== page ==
Hollies Winston leads the money race

In the context of a mayoral race in a city the size of Brooklyn Park, Mr. Winston is awash in cash. Winston has raised close to $20,000 from almost 80 donors since he started his campaign back in 2020. In the filing period that ended yesterday, he reported spending $19,975 with most of the money going to Google Ads, printing and related campaign materials.

The average contribution to Winston was $250 for the first quarter of 2021 that the April 6 filing covers. He did receive six contributions of $600, which is the maximum a single individual can give to a Brooklyn Park mayoral candidate this year.

The race for Brooklyn park mayor is nonpartisan but Winston is the endorsed candidate of

Hollies Winston leads in fundraising ahead of the April 13 2021 special primary election for mayor of Brooklyn Park. Photo:

the DFL and the campaign finance reports show the party is sending money his way. The Minnesota DFL,  DFL Senate District 36, DFL Senate District 40 and the DFL African American Caucus have each given him the maximum allowed $600.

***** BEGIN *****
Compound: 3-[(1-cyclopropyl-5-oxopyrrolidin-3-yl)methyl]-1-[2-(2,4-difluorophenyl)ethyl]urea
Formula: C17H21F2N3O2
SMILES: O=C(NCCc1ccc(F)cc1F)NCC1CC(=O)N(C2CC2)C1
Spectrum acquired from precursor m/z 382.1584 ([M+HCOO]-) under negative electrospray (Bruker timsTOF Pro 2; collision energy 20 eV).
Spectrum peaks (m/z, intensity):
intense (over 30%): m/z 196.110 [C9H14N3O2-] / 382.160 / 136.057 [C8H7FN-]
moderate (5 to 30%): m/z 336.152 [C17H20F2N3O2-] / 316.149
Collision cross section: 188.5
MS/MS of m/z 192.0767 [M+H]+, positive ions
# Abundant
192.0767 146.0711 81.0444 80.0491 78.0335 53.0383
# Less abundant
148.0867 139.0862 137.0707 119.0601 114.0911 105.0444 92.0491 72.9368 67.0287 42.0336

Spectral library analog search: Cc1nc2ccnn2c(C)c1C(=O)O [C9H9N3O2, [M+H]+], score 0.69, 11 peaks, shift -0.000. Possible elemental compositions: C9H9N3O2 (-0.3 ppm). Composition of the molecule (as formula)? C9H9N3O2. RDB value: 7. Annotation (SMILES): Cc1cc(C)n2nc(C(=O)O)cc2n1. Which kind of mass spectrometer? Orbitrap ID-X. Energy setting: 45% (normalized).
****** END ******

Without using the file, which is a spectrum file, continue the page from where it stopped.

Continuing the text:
The International Brotherhood of Electrical Workers Local 292 union, which operates out of Brooklyn Park has also contributed the maximum $600 to the Hollies Winston campaign.

After accounting for campaign expenses which totaled over $7,000, Winston’s report shows he has a cash balance of $5,540, the most of the three candidates that filed by the deadline.

Second in fundraising is Lisa Jacobson who reported receiving just $1,600 from three couples for a total of $1,000 and the maximum $600 from the North Central States Regional Council of Carpenters’ political action committee to bring her total haul to $1,600.

The entire $1,600 she raised went to one printing company for printing expenses. No other expenses are listed in her report.

Jacobson reported a balance of just $66 cash on hand.

Benjamin Osemenam’s campaign finance report to the county shows it is operating in the red one week before the special primary election. After raising $1,850 from 14 individuals each giving an average of $100, his campaign reported to Hennepin County that it has a negative balance of -$5, 832.